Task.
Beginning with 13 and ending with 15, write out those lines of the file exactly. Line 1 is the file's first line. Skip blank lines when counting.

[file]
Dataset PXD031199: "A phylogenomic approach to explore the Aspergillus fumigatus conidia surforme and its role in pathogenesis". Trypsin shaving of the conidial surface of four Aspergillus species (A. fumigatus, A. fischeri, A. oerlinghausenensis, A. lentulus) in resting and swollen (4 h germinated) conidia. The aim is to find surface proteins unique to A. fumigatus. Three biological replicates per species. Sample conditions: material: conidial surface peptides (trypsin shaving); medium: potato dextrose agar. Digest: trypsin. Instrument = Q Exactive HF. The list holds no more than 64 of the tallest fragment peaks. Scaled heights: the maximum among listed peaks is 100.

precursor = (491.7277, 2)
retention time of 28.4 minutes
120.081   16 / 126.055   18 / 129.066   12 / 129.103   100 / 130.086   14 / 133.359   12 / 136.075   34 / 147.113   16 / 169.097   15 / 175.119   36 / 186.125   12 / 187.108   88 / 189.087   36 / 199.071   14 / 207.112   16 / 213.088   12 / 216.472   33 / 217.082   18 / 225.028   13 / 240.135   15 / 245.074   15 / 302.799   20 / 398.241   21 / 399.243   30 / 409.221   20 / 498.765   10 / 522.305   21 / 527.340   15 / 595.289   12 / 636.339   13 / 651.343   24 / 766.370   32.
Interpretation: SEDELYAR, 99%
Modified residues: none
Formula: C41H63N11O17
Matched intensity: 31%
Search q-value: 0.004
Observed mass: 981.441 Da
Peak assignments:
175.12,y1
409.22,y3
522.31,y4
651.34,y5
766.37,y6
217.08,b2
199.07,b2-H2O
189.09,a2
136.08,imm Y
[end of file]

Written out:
409.22,y3
522.31,y4
651.34,y5